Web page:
Asi-has been explained earlier, the increase in the signal emitted by the thermocouple will reach a maximum in a certain length of time, depending upon a number Vof factors. In general, the moist stream needs to be passed through the adsorption cell for only such a period of time as is necessary for the thermocouple to develop a detect- Y able signal. However, it is preferable that the moist gas be passed through the cell until the maximum signal attainable with the particular adsorbent, gas and thermocouple is reached. At this point, four-way valve 30 is actuated so as to Vent the moist stream from the apparatus and to pass the dry stream through the heat exchanger and adsorption cell. As in the case of the apparatus described in Fig. l, this procedure would result in the thermocouple du' producing a fluctuating or slowly alternating D. C. type signal. This D. C. signal can be converted into a non-alternating D. C. signal in any conventional manner. A suitable method for achieving this objective is described below. Y

T he thermocouple signal is transmitted by electrical circuit means to a D. C. amplitier 43. The D. C. amplifier illustrated may be of the character in which a mechanical commutator is employed to develop an A. C. voltage proportional in magnitude to the fluctuating D. C. input. This A. C. voltage is then ampliiied in a conventional A. C. amplifier. Thereafter a mechanical commutation device may again be employed to convert the amplified A. C. voltage to a slowly alternating D. C. voltage similar to the input which then may be suitably rectified and filtered for detection as a pure D. C. output.

It is preferred that a large capacitance condenser 42 be positioned in the input circuit of the amplifier. This capacitor performs the important function of preventing passage of high D. C. level outputs from the thermocouple and its associated wiring to the D. C. amplifier. Capacitor 42 Serves to allow passage of the fluctuating D. C. voltage to the amplifier. it is particularly desirable to have the capacitor be of such size that the impedance of the capacitor at the uctuating frequency is of the same order of magnitude as the impedance of the thermocouple or other such thermal transducer.

A resistance-capacitance network 55 is coupled to the output of the D. C. amplifier, providing a feed-back loop to the input of the amplifier. rhis R. C. network is chosen to have a long time-constant, so that any D. C. voltage appearing on the output of the amplifier will 'oe fed back to the system. The network 65 serves to segregate any D. C. component from the amplitier output. The fluctuating D. C. component passes through coupling condenser 44 to a suitable rectifier d5, while any D. C. cornponent is prevented by condenser 44 from reaching this portion of the electrical system. consist of a mechanical commutator which is driven in synchronism with the four-way valve Sil to provide a true D. C. output proportional in magnitude to the uctuating D. C. input `supplied to the rectifier. The desired synchronization and phasing of the rectifier 45 with fourway valve 3d may be readily achieved by coupling the rectifier and the valve through suitable gearing such as the speed reduction unit 49 and the right angle drive 43 t the motor drive Sti. lt will be noted that the rectifier may be separately driven so as to follow the E. M. F. generated by the thermocouple through the entire pulsing cycle, or any portion thereof.

The output of the rectifier then passes through a suitable smoothing filter network 45, so that the original uctuating D. C. signal may be converted finally to a non-fluctuating D. C. voltage. This final D. C. voltage output may then be suitably indicated as by means of a vacuum-tube voltmeter or other D. C. indicator, or recorded on recorder l. The magnitude of the final D. C. voltage will be proportional to the magnitude of the liuctuating D. C. voltage generated by the thermocouple which in turn is a direct function of the amount of the key component contained in the gas stream feed to the apparatus.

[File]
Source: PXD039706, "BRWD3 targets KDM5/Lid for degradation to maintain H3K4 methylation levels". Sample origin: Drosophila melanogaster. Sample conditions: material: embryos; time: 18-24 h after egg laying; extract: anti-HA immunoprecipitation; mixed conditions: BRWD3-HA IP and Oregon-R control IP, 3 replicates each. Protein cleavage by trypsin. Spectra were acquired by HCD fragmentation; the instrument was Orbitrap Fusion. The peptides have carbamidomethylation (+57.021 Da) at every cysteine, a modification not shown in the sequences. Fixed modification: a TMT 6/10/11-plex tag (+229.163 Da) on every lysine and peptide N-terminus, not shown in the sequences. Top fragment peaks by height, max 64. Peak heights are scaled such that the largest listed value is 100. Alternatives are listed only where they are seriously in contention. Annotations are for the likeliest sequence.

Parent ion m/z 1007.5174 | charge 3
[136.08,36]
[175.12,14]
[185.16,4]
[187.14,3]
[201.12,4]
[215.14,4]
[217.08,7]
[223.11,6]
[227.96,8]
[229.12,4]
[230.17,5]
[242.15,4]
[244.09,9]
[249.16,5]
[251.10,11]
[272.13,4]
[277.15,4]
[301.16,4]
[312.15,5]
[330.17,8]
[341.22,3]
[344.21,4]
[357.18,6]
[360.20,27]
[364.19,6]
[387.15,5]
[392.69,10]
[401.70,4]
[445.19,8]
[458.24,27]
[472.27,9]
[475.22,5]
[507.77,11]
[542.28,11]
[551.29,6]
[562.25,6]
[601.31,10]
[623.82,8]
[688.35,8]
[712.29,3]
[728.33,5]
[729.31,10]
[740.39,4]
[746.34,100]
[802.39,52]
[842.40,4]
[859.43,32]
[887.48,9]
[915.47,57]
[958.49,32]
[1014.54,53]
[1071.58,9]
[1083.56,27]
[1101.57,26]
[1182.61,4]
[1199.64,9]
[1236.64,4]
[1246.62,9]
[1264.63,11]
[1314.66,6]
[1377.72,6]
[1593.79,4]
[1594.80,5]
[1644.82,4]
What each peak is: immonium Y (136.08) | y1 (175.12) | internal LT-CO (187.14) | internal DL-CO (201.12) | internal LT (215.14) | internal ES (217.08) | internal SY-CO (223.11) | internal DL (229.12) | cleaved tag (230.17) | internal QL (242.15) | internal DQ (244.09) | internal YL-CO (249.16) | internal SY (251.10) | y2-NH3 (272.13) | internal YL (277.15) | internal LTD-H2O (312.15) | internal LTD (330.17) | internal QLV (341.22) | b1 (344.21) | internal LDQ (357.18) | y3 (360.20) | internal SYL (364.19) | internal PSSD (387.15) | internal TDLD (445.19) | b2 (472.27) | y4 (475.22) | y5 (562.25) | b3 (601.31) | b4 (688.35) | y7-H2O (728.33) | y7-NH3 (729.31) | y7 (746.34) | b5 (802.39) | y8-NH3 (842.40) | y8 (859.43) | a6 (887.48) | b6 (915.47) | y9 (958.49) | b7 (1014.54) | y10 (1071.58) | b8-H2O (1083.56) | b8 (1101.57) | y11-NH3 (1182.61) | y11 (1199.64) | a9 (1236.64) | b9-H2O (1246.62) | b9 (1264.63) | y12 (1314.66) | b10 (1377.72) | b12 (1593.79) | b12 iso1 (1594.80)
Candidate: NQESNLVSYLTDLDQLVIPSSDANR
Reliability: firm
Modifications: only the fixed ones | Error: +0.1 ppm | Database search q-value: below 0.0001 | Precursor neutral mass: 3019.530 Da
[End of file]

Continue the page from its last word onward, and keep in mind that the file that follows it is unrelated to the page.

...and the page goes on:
The apparatus and procedure just described may be employed in conjunction with the same gas mixtures,

The rectifier 45 may sage through the sensing cells.

gegoede analyses, adsorbents, etc.I employed with the apparatus of Fig. 1.

Figs. 4, 5, and 6 illustrate the sensitivity and accuracy with which the present apparatus and process can be employed.

Referring `first to Fig. 4, two streams of air were alternately passed by two thermopiles each consisting of 40 iron constantan thermocouples. One stream was essentially anhydrous while the other contained varying amounts of water vapor. In general, the apparatus ernpioyed was of the type illustrated in Fig. l. The gas (air) streamsrwere alternated every two minutes past each thermopile.

The data in Fig. 4 show that the 40 junction iron constantan thermopile alone responds to water vapor in air although the signal is quite small. When the junctions are enclosed in a wad of fine giass wool, the sensitivity is markedly improved, especially in the region O to 50 parts per million mol ratio of water in air. Above 5i) p. p. m. the response of glass wool diminishes to additional increments of water vapor. Because of its chemical inertness, fine glass wool therefore makes an excellent water sensing material in the region 0 to 50 p. p. m.

Other materials used successfully were adsorbent cotton and soft paper tissue. ri`hese materials were found to be almost as sensitive as the Sovabeads as shown in Fig. 4. In addition, like Sovabeads, they can be used over a wide range of 0 to l mol percent water in air. In general, a wide variety of materials may be used as water vapor sensing material. The choice is determined by chemical stability in the gas stream, desired range of calibration, ease of handling and availability.